COVID-19/diagnosis , COVID-19/mortality , Intubation, Intratracheal/methods , Severity of Illness Index , Adolescent , Adult , Age Factors , Aged , Arterial Pressure , COVID-19/therapy , Female , Ferritins/blood , Humans , Hydrogen-Ion Concentration , Male , Middle Aged , New York , Nitrogen/metabolism , Oxygen/metabolism , Predictive Value of Tests , ROC Curve , Regression Analysis , Reproducibility of Results , Retrospective Studies , Sensitivity and Specificity , Vasoconstrictor Agents/pharmacology , Young Adult
4.
Front Med (Lausanne) ; 8: 638075, 2021.
Article in English | MEDLINE | ID: covidwho-1278408

ABSTRACT

This case series reviews four critically ill patients infected with severe acute respiratory syndrome coronavirus 2 (SARS-CoV-2) [coronavirus disease 2019 (COVID-19)] suffering from pneumatosis intestinalis (PI) during their hospital admission. All patients received the biological agent tocilizumab (TCZ), an interleukin (IL)-6 antagonist, as an experimental treatment for COVID-19 before developing PI. COVID-19 and TCZ have been independently linked to PI risk, yet the cause of this relationship is unknown and under speculation. PI is a rare condition, defined as the presence of gas in the intestinal wall, and although its pathogenesis is poorly understood, intestinal ischemia is one of its causative agents. Based on COVID-19's association with vasculopathic and ischemic insults, and IL-6's protective role in intestinal epithelial ischemia-reperfusion injury, an adverse synergistic association of COVID-19 and TCZ can be proposed in the setting of PI. To our knowledge, this is the first published, single center, case series of pneumatosis intestinalis in COVID-19 patients who received tocilizumab therapy.

5.
Am J Transplant ; 21(7): 2522-2531, 2021 07.
Article in English | MEDLINE | ID: covidwho-1029528

ABSTRACT

We compared the outcome of COVID-19 in immunosuppressed solid organ transplant (SOT) patients to a transplant naïve population. In total, 10 356 adult hospital admissions for COVID-19 from March 1, 2020 to April 27, 2020 were analyzed. Data were collected on demographics, baseline clinical conditions, medications, immunosuppression, and COVID-19 course. Primary outcome was combined death or mechanical ventilation. We assessed the association between primary outcome and prognostic variables using bivariate and multivariate regression models. We also compared the primary endpoint in SOT patients to an age, gender, and comorbidity-matched control group. Bivariate analysis found transplant status, age, gender, race/ethnicity, body mass index, diabetes, hypertension, cardiovascular disease, COPD, and GFR <60 mL/min/1.73 m2 to be significant predictors of combined death or mechanical ventilation. After multivariate logistic regression analysis, SOT status had a trend toward significance (odds ratio [OR] 1.29; 95% CI 0.99-1.69, p = .06). Compared to an age, gender, and comorbidity-matched control group, SOT patients had a higher combined risk of death or mechanical ventilation (OR 1.34; 95% CI 1.03-1.74, p = .027).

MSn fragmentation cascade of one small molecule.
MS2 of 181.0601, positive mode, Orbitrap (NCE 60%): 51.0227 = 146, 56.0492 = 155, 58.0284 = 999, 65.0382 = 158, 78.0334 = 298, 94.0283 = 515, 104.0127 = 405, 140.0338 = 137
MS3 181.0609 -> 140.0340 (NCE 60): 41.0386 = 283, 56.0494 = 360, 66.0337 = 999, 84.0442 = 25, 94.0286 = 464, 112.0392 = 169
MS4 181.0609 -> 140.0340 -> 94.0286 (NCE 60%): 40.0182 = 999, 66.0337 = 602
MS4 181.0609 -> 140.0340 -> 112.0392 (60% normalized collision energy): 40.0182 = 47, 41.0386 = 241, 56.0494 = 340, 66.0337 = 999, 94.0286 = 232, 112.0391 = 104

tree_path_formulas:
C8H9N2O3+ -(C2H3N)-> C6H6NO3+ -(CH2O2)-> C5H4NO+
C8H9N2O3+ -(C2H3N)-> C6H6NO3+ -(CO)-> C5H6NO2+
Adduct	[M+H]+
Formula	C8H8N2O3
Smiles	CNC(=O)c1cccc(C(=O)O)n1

Subject(s)
COVID-19 , Organ Transplantation , Adult , Humans , SARS-CoV-2 , Transplant Recipients